"Double Take" & more from PIC

Bapopik at AOL.COM Bapopik at AOL.COM
Tue Aug 21 03:16:18 UTC 2001

   I read the entire year of 1946 (reel six--last reel?) and 1937-1939 (reel one) of PIC.


   OED also has 1938.
   From PIC, 27 December 1938, pg. 6, col. 2:

   _Hollywood Directors Have Stock Phrases_
      _for Comedy, Tragedy, Love,_
         _Ecstasy and Hate_
When a Hollywood director bawls, "Give me love," he isn't singing a torch song.  He is using a stock phrase for asking an actor to portray romantic yearning.  Similarly, when he says "I want a double-take," the actor knows he doesn't want the camera to shoot the scene twice.  What the director is asking for is a stock comedy routine, at which you've howled a thousand times.  You remember seeing one guy call another guy a name, and the second guy take it lying down (Col. 3--ed.) because he didn't catch on?  Suddenly he comes to, realizes he's been called a name and bounces back--too late--at his heckler.  The "double-take" originated when a director was watching his dog with a fly.  The fly tickled the dog's nose, the dog twitched absentmindedly and then--too late--went after his tormentor.  Here Allen Jenkins illustrates the "double-take" and a number of the other stock expressions demanded of actors by directors.

_Dougle-take (1):_  "That guy calling me a dope?
_Double-take (2):_  "Maybe he was calling me a dope."
_Double-take (3):_  "Say, who's a dope?"


   From PIC, March 1946, pg. 32:

_"Are You With It?"
(Photo caption--ed.)
_IN SHOW-WORLD lingo, the expression "Are you with it?" means "are you with the carnival?"  These ensemble girls prove they _really_ are.


   From PIC, 7 February 1939, pg. 22, col. 1:

The stage has its stars, the opera its divas and the ballet its prima ballerinas--but burlesque has its queens.  They are the stars of the show and the backbone of the burlesque industry.  Touring the country, they get all the ballyhoo and draw in most of the customers at the burlesque houses in the big cities.


   From PIC, "Cal York's GOSSIP OF HOLLYWOOD," 4 April 1939, pg. 14,col. 1:

"Did you hear that so-and-so is going to...bzzz...bzzz?"  If you, too, have passed the word along, you're in the company, but not the class, of the big-league gossipers, the Hollywood columnists, who make thousands by giving the low-down on the stars.


   Is this gymnastic maneuver not in the revised OED?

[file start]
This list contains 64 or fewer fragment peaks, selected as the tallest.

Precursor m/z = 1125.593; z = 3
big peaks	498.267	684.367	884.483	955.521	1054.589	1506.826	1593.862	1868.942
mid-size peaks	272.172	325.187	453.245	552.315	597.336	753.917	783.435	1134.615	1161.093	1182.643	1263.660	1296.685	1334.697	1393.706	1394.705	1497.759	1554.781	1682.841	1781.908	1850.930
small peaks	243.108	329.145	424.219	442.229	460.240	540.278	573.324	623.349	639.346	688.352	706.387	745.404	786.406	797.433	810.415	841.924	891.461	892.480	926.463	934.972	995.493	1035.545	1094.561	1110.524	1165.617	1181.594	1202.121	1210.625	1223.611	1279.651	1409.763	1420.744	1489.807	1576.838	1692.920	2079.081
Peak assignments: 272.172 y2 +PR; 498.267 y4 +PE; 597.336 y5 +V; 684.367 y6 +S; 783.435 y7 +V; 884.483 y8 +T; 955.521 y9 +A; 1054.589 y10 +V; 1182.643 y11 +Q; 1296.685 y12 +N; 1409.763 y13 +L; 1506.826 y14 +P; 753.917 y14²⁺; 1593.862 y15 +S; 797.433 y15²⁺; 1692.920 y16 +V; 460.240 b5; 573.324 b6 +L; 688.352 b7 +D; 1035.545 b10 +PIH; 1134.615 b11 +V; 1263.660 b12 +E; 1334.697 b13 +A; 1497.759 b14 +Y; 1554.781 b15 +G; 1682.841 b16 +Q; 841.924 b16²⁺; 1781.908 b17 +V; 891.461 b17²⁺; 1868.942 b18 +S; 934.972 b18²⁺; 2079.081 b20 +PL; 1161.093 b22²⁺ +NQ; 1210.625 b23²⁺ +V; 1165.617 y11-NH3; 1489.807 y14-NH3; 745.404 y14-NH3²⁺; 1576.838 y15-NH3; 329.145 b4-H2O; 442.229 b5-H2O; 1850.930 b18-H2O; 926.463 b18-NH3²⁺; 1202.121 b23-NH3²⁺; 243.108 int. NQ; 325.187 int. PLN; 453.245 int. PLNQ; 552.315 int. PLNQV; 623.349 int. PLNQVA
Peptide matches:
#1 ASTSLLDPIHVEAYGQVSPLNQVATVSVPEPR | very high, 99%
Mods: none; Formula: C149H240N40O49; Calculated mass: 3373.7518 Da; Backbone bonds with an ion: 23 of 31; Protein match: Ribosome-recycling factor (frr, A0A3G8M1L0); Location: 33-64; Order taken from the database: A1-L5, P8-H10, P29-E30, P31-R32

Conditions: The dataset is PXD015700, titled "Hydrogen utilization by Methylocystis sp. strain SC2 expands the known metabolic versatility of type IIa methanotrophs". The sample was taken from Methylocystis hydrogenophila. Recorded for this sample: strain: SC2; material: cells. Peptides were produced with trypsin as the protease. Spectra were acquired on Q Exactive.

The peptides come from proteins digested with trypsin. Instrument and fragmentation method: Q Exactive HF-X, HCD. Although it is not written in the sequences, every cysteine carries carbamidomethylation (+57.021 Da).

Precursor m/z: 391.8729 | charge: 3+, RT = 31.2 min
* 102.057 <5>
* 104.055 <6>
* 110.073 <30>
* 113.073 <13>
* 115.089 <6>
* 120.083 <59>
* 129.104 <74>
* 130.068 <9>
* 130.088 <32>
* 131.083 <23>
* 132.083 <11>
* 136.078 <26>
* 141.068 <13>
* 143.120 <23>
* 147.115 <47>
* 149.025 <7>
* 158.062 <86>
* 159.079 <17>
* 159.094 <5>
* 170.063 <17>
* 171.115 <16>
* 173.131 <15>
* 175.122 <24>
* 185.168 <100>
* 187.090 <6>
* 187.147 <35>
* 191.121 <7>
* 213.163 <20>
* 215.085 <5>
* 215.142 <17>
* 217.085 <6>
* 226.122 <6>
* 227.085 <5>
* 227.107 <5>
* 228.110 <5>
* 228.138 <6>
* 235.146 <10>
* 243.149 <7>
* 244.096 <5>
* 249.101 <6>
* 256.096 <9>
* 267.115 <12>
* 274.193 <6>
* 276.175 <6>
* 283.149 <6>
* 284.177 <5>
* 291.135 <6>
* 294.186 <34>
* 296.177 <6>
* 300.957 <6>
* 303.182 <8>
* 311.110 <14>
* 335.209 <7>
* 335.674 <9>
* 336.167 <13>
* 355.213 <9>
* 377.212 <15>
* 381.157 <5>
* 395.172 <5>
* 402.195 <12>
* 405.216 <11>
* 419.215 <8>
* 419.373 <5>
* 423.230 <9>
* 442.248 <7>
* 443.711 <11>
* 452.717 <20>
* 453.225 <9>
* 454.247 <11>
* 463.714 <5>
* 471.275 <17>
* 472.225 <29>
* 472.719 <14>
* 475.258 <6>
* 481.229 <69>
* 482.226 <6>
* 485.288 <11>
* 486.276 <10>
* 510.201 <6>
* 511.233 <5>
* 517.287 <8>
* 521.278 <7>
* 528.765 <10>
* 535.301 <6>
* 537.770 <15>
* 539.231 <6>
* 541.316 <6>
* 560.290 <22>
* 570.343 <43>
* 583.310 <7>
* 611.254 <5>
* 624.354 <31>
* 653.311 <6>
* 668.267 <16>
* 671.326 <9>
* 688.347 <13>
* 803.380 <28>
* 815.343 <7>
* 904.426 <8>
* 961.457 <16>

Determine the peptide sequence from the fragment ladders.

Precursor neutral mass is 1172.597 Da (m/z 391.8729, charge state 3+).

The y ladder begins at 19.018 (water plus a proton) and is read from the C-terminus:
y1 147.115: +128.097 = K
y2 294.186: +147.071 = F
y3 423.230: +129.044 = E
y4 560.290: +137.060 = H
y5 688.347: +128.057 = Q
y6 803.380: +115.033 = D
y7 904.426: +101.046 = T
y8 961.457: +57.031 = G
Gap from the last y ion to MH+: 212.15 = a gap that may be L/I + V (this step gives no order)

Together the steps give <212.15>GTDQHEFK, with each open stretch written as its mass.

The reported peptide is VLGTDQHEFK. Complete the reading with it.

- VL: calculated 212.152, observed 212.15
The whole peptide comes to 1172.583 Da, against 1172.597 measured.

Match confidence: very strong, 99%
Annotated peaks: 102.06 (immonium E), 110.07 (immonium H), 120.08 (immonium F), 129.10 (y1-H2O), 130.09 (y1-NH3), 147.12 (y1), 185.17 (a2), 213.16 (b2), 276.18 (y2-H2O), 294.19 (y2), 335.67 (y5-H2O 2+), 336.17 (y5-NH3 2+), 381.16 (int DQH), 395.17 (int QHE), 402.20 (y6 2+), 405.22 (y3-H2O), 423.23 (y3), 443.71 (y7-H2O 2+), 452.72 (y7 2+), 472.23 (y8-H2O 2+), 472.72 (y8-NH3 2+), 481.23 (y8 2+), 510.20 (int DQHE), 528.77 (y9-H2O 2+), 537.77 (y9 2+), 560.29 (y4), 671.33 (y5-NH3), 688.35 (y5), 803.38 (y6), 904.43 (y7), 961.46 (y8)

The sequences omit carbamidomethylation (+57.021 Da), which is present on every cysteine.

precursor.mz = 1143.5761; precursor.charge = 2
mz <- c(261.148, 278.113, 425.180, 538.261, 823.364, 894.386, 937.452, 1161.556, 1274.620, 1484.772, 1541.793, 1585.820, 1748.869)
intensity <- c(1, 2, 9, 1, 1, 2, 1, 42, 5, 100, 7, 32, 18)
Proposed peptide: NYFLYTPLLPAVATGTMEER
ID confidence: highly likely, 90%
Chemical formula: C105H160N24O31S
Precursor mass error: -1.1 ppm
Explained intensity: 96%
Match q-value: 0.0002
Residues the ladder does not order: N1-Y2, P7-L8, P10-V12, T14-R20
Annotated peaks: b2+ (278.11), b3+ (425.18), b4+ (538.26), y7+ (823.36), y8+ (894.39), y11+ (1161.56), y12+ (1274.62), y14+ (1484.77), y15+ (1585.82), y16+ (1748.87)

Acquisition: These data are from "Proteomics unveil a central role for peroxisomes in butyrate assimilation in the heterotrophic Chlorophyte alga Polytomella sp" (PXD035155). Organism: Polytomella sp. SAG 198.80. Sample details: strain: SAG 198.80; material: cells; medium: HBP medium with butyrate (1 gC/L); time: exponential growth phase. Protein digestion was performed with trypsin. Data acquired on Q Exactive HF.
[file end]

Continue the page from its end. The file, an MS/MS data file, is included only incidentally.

From PIC, 10 January 1939, pg. 39, col. 1:

_Maltese cross._  Most Herculean of all moves illustrated by Turturro.

(A gymnast hangs by two rings, like a cross--ed.)


   The RHHDAS has 1965, "_Pol._ a round of after-dinner speaking engagements."  Not coined by Ronald Reagan, as those citations seem to indicate.
   From PIC, November 1946, pg. 56, col. 3:

   From the day he took over as coach and general manager, he and his assoicates were on the "mashed potato" circuit speaking to clubs of every kind, outlining their plans and their hopes and ever spreading the doctrine of "if you want to know about football, we'll tell you."


   Not in the RHHDAS?
   DICKSON'S NEW BASEBALL DICTIONARY has "Mile wide  Describing a wild pitch or throw."  This is "missed by a mile."
   From PIC, "WHAT THE FAN SEES," 20 September 1938, pg. 4, col. 2:

"_Why, that big bum called him safe._  He was out a mile."

YOU ASKED FOR IT--photo feature title of PIC photo requests from the second issue in 1937.

WHAT'S EVER BECOME OF--? --also used by PIC early in 1937.

WHAT ARE THEY DOING NOW?--PIC, October 1937, pg. 34, col. 2: "This department was formerly called 'What's Ever Become Of--?'  "PIC" now abandons the title upon learning that it has been used for several years by a syndicated cartoonist."

YOU KNEW THEM WHEN-- --PIC, 6 September 1938, pg. 3, col. 1.


   Not in RHHDAS.  From boxing.
   From PIC, March 1938, pg. 4, col. 2:

   This is known as the "Bunny-Snug" or "Close-hauled Huddle."  The idea is to get inside and up close where you can waltz in comfort without being knocked off by a wild hay-maker.


   Some people say the Savoy (in Harlem) started it.  Citations are from the 1930s.
   From PIC, 15 November 1938, pg. 9, col. 2:

   _Joan (Crawford--ed.) originated_ the "Lindy Hop" in "Dancing Daughters," 1927, a jazzy role which made her a star.


   FWIW.  From "WHAT'S EVER BECOME OF--? ANNETTE KELLERMAN," PIC, May 1937, pg. 24, col. 2:

   Although she won her reputation as a swimmer and diver, her greatest bid to fame is that she originated the one-piece bathing suit!  She hit on the idea when she once wore a man's suit in a long distance swim.  The police arrested her when she emerged from the water.


   From PIC, March 1946, pg. 70:

_Curfew in Hollywood_

_Though Not a Town For Stay-Up-Lates, the Glamour City_
_Offers Entertainment Guaranteed To Please Every Taste_


   From PIC, October 1946, pg. 64:

_You Don't Need the Tiffany Touch To_
_Run Your Pony on the Big Apple Today--_
   _If You Own a Horse_


   From PIC, July 1938, pg. 3, col. 1:

   "Suicide Races" is what the people who frequent racetracks call steeplechases.  The reason can be plainly seen in these photographs of actual races.
(Col. 2--ed.)
   _But a member of the "Suicide Squad"_ rides more upright and lets the horse do as he pleases, guiding him only slightly.


   PIC, December 1946, pg. 64, "The Way I Look at the College Man...," mentions "BMOC," "bookworm," and "grind," but no "nerd."


   Nigel Rees's CASSELL DICTIONARY OF CLICHES has "Date of origin unknown.  A cliche by the 1960s/1970s."
   From PIC, 9 August 1938, pg. 13, col. 1:

   Falling stars are ready to settle down, and "get away from it all."

More information about the Ads-l mailing list